Ditch unnecessary gear on route. This is more of an advanced technique, though actually isn't that advanced! There is no doubt that we will move better and climb harder without a heap of metal hanging from our harness, and if your careful route reading has shown that the last 10 metres of the route is the crux and protected only by an in-situ thread, then you may as well ditch most of your rack and hang it somewhere and give your second the pleasure of carrying it! This is of course slightly committing, and there have been a few times where I've wished I'd not ditched my rack of Dragonflies, but it nearly always works out. Especially when you know there is a big metal stake or thread to belay off at the top of the crag!
Considering Always The Sun again, the first 2/3 looked 'standard Pembroke', requiring a full rack of cams and wires. The potential 'good gear' at 2/3 looked to be fairly big sizes; so maybe worth taking doubles on the cam size two up to three, plus extra slings for potential threads. From 2/3 there are clearly just a few thin horizontal breaks. So, no point taking surplus big stuff, and no point carrying loads of quickdraws. I'm thinking a single rack of wires and maybe four or five quickdraws. This can of course be totally altered on route as you get closer and see a hidden cam 3 spot. But the key is to be thinking about this kind of stuff. Sure, if you normally climb E5 and are on an E2 then what does it matter if you are carrying 200 extra bits of gear, but if you normally climb E5 and you're going for an E7…
Buy a set of microwires. They don't weigh anything, and you can hang them on a lightweight carabiner out of the way. Often, they go in where you least expect and where normal sizes don't fit. Despite their size, these little things are often a lot stronger than you'd imagine! If you have a few extra quid it's well worth investing in a few microcams too.
Single or double ropes. Usually, we use two ropes when trad climbing. But let's get one thing straight, we don't use two ropes so we can alternate clip. There is a misconception that if we use an 'alternate clip method' we won't fall so far if we skid off when trying to make a clip. Though slightly theoretically true, a good belayer is needed for this to actually work. Actually, we use two ropes, termed a 'double rope system', to avoid excess rope drag as the ropes slide through 'not in a straight line' protection points. A lot of Americans can't figure our double rope shenanigans because their routes are straight-up vertical cracks from bottom to top. If the protection will be in a straight line, then maybe a single rope is better.
In general, a single rope is easier to use and lighter to carry, and so if it makes sense, go single. Switching between the two methods has been made so much easier with the advent of triple rated ropes. When trad climbing I'll often take an 8.5mm half rope and a 9.2mm triple rope, knowing I'm covered for any option.
Pre-placed protection. When we're talking trad climbing, pre-placed kit is a bit of a no-no, in any style. However, there is a difference between pre-placed and 'in-situ' gear, with 'in-situ' being the stuff that can't come out* like pegs or old aid bolts. In-situ kit is part of the route. Take care with this, in many cases the first ascensionist will have placed any pegs, which may now have corroded badly or disintegrated completely. Just because the guide mentions a peg does not mean it's there, or can even support the weight of your quickdraw! We also often come across in-situ threads which are either impossible or very difficult to place on lead and so were potentially put there by the first ascensionist and have become fair game. If you can, get the low-down on these. I don't think that blows your onsight.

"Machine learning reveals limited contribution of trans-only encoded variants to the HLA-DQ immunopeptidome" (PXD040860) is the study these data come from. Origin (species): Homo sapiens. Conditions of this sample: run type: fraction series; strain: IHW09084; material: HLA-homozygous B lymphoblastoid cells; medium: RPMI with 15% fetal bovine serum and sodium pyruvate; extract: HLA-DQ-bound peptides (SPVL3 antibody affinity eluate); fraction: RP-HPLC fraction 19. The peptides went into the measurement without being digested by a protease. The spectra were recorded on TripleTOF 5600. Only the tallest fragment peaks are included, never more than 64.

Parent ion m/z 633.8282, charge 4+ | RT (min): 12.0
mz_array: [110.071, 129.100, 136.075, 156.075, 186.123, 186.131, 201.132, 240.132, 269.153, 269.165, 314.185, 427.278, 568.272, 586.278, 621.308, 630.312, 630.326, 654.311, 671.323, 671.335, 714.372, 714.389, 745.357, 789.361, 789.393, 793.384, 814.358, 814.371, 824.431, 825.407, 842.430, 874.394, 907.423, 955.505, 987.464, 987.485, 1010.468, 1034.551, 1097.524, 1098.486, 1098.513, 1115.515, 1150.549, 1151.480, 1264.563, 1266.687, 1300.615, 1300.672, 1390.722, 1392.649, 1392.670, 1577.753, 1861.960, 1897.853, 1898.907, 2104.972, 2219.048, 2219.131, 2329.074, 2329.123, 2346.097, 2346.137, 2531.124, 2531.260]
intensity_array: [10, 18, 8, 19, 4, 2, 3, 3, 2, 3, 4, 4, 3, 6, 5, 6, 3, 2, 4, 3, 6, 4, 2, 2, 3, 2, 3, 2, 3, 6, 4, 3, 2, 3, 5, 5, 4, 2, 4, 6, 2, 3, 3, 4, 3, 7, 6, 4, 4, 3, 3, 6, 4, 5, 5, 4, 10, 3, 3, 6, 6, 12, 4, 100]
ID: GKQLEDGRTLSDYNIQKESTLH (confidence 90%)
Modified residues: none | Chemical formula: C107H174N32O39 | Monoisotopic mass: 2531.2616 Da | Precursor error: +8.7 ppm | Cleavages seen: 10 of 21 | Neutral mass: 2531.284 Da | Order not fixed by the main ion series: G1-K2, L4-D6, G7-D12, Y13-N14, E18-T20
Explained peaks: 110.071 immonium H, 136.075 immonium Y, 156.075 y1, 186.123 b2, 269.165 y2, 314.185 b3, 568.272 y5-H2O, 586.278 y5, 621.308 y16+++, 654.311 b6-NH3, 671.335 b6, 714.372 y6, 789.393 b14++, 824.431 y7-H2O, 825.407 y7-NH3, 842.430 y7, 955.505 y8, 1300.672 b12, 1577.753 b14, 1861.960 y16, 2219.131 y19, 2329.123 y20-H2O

Hearing 'the threads have just been replaced' on a given route will give a huge boost of confidence, and at least make the route the same as when it was first climbed as opposed to when the bits of string became all frayed and faded. Old-looking threads should be pulled through (rotated) a bit to see what condition they are in all the way around. (Beware the 'white' thread, that actually turns out to be bright pink but the exposed part has been totally faded through UV).
*when I say can't come out, I mean 'shouldn't' come out!
Don't get any Beta from others. Kind of obvious. Though you could define the guidebook as 'others'. But avoid any chatter about moves or gear and stop your buddy before they launch into the crux move description. Sometimes a bit of information is useful, and a 'flash' ascent will be fine, and there are more than a few routes much harder to onsight than flash (hidden pockets, weird sequences etc), but as mentioned earlier, for most of our climbing situations beta is unavailable even if we wanted it.
Personally, I usually find information on how to do specific moves doesn't help me at all, and there have been tons of times where I ended up blowing the flash, knowing an onsight would have been more likely! I'm far better at making my own decisions, with the biggest influence being my ability to find the holds, which brings us to….
Do wait till the route is chalked. It could be argued that chalked holds are the biggest source of information, and make the biggest difference to how hard a route will ultimately feel. A chalkless route will probably feel considerably harder to onsight than one recently climbed with all the holds covered in white patches! However, despite the blatant differences, and all-round acceptance that a chalkless route is harder to onsight, you'll rarely get any extra brownie points for waiting until the rain has washed all the chalk away. Hence, you may as well follow the chalk, but beware, someone else's holds may not be the best for you.
Keep an open mind; this is key. For all you know with your 160cm height, the only person up this route before you was 190cm! I see chalk as an indicator that the route is dry, and that some of the holds will perhaps be more obvious. But I try very hard to remain in 'onsight mode' where I'm NOT following that chalk. Though the chalk can be a help, it can also be a hindrance, and the key is to trust your onsight skills.
Warm up. Typically we arrive at the crag, choose our route and just go for it, warming up on the route as best we can. Sometimes it works, especially on trad as often the route is not at our physical max, and perhaps has an easier start and plenty of time to warm up as we bumble around placing kit. But if your careful route reading shows a tough crux low down, then be prepared.
It's been scientifically proven that a warm up helps, and don't assume your long uphill walk-in has got your fingers ready to pull on a bunch of tiny crimps. Traverse about for a few minutes or hang on some holds, the difference will be noticeable. Don't let your partner go first on their route and follow them as a warm-up though, because they'll take ages and you'll be colder than ever!